Policymakers working on plans for a new media regulator are drafting proposals for blogs to undertake “associate membership” the successor to the Press Complaints Commission, Political Scrapbook understands.
Options being considered as an outcome of a process which predates this week’s shock proposals that many blogs should be regulated include:
- A lower or nominal membership fee for blogs in comparison to newspapers and broadcasters
- Simplified set of obligations/requirements, which would include having clear internal processes to deal with complaints
- Possible representation for bloggers on the new body
With a new body being funded by newspapers and broadcasters, media corporations are understood to be opposed to free membership for blogs and/or comprehensive access to services provided.
The draft proposals echo 2011 comments from Press Complaints Commission chairman Lord Hunt in which he suggested a “kitemark” was necessary to tame the “wild west” blogosphere:
“I want accuracy to be the new gold standard for blogs. Once they have agreed to be accurate, everything would follow from that. I would like to see a ‘Kitemark’ on the best blogs so the public can trust what they read in them.”
While the mainstream media have had comprehensive lobbying operations up and running for months, almost no effort was made to consult the blogosphere before surprise amendments to the Crime and Courts Bill widened the scope of proposed regulation.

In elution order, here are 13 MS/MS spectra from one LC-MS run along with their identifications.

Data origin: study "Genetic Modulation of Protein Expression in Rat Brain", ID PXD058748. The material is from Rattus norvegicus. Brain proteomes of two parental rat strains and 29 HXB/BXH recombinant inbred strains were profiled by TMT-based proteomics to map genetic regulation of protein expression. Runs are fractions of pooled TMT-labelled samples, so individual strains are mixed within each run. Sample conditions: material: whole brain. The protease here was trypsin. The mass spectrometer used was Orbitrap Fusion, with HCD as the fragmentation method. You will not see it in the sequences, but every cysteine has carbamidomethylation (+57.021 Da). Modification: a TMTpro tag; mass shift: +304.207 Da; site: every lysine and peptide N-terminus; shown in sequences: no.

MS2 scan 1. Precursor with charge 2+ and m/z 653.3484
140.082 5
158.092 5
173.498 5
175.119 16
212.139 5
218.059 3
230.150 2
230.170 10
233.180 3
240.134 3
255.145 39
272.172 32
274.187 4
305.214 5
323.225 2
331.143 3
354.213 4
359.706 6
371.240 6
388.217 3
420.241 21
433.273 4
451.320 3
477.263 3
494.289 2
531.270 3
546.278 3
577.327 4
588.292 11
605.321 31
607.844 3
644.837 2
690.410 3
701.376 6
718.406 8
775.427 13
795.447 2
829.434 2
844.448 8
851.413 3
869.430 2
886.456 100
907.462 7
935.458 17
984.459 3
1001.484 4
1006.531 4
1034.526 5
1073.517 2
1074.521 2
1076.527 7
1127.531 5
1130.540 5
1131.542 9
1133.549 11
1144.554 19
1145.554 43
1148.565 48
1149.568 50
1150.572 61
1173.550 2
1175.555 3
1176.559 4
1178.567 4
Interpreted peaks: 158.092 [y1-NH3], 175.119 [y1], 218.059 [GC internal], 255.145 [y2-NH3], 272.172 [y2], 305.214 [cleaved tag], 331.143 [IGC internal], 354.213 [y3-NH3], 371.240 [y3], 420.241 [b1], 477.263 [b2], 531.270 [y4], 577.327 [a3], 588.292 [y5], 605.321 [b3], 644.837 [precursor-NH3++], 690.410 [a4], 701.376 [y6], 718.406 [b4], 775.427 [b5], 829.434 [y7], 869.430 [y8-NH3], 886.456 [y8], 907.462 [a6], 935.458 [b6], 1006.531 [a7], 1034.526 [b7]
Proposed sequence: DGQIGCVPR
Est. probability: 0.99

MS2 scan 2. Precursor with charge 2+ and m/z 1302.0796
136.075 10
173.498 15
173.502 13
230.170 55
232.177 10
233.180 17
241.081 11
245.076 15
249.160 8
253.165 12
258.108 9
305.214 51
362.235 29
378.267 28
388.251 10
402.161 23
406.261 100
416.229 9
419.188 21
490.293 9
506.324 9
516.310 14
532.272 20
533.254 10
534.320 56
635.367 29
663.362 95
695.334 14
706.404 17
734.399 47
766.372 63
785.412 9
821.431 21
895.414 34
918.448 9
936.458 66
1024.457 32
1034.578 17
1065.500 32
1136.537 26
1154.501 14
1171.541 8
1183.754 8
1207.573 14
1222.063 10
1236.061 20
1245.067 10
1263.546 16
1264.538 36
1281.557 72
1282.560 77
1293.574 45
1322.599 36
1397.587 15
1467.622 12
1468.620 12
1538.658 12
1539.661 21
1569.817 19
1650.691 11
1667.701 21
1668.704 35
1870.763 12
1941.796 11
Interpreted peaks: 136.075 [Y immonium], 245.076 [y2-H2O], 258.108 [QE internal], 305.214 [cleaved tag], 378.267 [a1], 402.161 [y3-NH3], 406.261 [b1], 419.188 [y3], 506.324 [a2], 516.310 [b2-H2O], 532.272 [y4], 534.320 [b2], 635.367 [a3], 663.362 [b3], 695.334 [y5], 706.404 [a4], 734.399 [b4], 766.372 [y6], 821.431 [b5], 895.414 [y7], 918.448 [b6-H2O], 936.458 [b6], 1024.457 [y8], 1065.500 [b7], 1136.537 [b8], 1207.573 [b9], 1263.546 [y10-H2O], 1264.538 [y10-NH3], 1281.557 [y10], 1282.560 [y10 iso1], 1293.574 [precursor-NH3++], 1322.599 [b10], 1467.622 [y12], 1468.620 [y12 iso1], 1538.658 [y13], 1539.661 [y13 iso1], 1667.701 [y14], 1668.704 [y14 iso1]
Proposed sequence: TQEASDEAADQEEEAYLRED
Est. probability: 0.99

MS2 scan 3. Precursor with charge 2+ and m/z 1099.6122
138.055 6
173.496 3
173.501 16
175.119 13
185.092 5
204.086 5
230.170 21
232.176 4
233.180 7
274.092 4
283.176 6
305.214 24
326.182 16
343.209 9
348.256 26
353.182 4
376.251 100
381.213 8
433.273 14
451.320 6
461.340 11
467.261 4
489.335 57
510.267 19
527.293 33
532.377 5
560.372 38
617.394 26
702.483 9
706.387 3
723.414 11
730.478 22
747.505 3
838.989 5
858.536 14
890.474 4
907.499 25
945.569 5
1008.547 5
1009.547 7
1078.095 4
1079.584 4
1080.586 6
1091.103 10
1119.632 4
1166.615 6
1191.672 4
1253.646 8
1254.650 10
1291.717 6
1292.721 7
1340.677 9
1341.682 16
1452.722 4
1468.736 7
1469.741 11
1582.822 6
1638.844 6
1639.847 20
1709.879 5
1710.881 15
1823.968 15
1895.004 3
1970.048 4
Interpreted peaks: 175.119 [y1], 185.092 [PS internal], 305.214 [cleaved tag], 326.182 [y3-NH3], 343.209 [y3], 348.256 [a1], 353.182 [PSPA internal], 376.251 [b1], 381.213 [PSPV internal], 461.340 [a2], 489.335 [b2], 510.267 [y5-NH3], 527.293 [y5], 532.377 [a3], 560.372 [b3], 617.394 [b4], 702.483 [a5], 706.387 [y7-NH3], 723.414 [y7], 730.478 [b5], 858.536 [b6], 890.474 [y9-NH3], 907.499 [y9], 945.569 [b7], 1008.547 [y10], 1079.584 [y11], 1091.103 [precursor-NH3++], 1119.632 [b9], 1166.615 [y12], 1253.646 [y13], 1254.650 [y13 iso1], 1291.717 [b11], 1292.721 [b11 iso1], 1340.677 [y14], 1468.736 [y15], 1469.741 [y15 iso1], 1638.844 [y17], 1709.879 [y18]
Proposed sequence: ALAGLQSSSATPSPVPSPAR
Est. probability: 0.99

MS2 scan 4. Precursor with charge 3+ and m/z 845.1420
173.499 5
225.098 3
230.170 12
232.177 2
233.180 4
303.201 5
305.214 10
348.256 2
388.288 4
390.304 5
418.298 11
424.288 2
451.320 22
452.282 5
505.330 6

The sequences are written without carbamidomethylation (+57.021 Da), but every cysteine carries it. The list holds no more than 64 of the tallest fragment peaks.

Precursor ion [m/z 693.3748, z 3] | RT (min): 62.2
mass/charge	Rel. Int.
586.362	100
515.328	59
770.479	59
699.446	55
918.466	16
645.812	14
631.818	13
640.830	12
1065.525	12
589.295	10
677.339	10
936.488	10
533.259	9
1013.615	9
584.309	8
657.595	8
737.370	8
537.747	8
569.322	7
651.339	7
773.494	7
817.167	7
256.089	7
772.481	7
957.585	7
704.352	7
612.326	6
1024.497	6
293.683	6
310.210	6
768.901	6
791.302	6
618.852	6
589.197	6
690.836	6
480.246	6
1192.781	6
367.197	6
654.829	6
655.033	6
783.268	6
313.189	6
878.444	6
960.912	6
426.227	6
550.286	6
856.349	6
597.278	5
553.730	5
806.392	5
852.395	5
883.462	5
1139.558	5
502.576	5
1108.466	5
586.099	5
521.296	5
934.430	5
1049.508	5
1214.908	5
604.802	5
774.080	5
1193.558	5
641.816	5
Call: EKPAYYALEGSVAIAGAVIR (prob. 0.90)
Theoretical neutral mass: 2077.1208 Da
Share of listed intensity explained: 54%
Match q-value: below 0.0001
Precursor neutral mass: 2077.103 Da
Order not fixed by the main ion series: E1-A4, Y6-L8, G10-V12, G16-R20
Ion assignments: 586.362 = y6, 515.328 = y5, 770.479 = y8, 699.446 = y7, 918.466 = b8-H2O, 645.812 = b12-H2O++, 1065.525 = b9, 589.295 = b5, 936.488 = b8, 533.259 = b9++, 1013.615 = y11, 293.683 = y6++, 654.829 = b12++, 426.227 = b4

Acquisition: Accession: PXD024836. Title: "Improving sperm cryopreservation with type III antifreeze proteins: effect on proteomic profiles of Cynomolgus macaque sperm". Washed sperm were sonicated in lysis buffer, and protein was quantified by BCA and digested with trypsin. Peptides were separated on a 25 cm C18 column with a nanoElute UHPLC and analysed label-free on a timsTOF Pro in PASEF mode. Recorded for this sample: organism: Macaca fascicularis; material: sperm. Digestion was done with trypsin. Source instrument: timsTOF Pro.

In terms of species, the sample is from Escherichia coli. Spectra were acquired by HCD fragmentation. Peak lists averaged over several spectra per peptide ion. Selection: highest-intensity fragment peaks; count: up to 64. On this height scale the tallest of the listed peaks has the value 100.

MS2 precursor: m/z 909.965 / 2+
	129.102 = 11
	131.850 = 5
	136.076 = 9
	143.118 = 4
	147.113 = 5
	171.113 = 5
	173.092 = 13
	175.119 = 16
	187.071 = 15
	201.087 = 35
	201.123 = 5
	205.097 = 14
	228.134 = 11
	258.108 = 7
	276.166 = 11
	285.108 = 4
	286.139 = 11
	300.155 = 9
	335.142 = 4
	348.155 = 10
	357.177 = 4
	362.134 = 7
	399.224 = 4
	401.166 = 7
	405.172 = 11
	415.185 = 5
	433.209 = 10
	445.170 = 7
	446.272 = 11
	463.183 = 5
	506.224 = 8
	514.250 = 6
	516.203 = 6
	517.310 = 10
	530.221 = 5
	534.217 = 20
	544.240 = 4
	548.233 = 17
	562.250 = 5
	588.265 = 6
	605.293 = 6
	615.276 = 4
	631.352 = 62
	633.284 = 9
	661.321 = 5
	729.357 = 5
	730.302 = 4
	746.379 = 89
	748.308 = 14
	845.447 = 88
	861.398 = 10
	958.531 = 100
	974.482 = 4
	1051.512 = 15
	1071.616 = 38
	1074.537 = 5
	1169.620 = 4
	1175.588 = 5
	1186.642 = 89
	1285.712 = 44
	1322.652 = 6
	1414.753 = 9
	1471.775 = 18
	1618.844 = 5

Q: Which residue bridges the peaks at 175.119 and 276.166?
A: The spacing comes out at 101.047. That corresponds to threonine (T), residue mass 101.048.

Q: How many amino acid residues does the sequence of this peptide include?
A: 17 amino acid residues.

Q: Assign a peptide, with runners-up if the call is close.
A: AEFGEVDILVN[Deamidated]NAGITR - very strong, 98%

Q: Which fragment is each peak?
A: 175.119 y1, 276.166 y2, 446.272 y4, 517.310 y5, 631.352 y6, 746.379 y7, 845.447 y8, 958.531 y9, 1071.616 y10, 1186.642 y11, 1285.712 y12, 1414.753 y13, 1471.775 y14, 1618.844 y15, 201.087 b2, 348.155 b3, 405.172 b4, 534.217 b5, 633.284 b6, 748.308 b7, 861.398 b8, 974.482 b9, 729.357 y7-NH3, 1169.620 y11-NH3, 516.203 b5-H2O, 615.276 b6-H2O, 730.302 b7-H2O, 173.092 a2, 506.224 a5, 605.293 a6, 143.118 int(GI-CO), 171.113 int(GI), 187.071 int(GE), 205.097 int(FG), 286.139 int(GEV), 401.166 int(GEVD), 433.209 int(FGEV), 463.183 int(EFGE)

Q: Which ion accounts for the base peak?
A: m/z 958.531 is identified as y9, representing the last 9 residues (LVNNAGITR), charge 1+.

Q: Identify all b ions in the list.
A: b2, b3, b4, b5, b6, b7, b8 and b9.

Blogs across the spectrum, including Political Scrapbook, would be classified as “relevant publishers” under new proposals:
(1) In sections [Awards of exemplary damages] to [Awards of costs], “relevant publisher” means a person who, in the course of a business (whether or not carried on with a view to profit), publishes news-related material—
(a) which is written by different authors, and
(b) which is to any extent subject to editorial control.
Outlets such as Guido Fawkes have already pledged to resist any attempts at regulation.
With policymaking on the hoof and a failure to engage with bloggers, however, the mainstream parties have done their utmost to offend even those who might be open to the new arrangements.